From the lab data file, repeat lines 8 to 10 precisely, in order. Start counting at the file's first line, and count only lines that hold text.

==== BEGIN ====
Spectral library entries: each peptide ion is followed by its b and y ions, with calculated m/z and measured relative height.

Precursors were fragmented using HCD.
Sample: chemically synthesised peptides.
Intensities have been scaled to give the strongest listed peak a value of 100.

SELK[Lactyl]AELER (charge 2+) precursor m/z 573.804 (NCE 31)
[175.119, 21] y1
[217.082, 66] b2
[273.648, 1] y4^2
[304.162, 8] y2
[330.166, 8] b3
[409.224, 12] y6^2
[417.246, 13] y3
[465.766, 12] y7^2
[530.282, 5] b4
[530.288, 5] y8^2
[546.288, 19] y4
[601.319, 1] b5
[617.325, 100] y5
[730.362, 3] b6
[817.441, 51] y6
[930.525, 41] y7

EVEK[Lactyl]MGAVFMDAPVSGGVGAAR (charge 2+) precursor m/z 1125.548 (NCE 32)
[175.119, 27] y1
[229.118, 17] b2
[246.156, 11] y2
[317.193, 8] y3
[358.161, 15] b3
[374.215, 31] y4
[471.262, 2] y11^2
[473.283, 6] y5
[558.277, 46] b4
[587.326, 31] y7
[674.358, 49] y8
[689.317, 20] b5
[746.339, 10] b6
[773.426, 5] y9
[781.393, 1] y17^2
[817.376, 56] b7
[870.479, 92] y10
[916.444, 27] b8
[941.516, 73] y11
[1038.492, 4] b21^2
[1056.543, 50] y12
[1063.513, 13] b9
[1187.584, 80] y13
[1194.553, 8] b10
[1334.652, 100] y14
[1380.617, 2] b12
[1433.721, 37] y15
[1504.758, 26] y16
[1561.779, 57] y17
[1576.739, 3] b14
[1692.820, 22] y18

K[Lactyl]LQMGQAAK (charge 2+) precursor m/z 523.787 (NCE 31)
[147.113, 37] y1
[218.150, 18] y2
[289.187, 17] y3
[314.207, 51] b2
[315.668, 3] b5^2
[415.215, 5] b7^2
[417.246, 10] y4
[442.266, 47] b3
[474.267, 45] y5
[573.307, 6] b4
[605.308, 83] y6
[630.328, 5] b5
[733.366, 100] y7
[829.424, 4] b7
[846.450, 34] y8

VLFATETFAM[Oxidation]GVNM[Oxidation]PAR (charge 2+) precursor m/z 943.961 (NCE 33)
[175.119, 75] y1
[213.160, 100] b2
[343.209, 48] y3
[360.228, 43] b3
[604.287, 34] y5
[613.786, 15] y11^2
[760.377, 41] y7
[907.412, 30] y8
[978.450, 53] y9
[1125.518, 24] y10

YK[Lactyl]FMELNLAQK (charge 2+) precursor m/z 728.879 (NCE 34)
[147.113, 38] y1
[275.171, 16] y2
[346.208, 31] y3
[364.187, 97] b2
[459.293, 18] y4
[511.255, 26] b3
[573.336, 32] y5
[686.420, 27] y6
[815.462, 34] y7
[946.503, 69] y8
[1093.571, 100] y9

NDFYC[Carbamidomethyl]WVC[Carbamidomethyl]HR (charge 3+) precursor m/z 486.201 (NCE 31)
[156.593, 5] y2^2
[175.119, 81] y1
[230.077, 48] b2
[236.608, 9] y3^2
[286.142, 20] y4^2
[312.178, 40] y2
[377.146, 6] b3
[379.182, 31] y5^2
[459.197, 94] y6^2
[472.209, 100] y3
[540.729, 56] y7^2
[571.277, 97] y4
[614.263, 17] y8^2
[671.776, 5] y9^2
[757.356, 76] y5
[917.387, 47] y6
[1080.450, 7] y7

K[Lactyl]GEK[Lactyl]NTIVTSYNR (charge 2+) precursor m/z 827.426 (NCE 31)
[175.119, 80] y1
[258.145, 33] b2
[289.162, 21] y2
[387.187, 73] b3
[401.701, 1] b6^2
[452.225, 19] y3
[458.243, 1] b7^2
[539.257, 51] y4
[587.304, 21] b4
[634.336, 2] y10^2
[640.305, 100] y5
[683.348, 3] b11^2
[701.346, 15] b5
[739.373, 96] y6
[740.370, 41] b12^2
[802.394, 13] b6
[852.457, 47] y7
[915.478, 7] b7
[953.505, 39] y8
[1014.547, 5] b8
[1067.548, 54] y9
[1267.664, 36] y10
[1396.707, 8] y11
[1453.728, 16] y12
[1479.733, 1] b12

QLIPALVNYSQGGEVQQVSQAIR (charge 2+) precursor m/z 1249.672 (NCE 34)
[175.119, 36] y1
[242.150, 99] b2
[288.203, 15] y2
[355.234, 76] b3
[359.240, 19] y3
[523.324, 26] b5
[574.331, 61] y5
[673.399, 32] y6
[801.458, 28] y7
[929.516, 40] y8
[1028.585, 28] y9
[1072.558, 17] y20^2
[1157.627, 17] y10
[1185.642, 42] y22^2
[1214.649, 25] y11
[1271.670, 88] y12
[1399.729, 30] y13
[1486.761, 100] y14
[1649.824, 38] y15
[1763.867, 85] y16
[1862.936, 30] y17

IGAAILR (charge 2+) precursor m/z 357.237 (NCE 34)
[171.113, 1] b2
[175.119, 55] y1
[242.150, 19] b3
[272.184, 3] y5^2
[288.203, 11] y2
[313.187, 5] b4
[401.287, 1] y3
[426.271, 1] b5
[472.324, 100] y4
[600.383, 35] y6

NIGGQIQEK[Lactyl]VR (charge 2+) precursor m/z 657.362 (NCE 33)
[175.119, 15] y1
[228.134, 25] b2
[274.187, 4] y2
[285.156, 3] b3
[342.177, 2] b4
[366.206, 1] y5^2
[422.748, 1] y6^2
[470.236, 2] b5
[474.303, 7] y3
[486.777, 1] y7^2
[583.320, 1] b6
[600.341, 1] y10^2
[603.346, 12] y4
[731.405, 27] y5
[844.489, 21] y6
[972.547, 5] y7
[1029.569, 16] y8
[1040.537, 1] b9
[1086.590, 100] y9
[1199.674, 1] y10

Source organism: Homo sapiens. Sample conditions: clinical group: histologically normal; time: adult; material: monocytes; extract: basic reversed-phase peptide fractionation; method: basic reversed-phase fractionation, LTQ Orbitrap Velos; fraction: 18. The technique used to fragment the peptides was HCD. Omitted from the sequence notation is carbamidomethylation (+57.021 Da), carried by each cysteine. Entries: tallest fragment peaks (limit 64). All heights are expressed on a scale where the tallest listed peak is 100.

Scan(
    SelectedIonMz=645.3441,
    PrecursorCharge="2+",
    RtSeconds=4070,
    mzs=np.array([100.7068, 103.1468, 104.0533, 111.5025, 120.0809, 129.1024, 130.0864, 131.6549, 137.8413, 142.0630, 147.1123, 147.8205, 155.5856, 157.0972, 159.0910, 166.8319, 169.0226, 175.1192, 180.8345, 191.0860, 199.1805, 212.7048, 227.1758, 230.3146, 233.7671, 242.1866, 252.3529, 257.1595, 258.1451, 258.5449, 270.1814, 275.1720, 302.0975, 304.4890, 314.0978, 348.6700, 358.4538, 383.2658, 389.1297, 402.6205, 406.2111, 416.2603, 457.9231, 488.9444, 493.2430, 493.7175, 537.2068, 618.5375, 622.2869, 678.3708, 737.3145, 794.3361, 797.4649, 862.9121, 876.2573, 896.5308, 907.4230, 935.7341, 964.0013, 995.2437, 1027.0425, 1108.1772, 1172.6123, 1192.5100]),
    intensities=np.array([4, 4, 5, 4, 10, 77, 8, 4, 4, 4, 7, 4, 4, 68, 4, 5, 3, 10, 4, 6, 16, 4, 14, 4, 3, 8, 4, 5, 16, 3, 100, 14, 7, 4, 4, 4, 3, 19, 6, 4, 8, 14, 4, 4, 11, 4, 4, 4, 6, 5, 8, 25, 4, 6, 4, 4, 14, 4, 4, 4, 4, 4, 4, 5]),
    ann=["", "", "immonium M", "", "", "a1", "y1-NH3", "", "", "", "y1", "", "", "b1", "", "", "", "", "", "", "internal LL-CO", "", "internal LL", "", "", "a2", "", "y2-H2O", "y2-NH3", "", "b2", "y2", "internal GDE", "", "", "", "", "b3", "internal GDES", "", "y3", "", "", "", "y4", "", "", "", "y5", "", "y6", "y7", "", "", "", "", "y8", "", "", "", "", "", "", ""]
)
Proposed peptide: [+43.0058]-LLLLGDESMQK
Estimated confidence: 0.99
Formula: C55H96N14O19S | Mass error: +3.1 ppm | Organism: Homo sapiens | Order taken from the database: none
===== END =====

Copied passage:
[273.648, 1] y4^2
[304.162, 8] y2
[330.166, 8] b3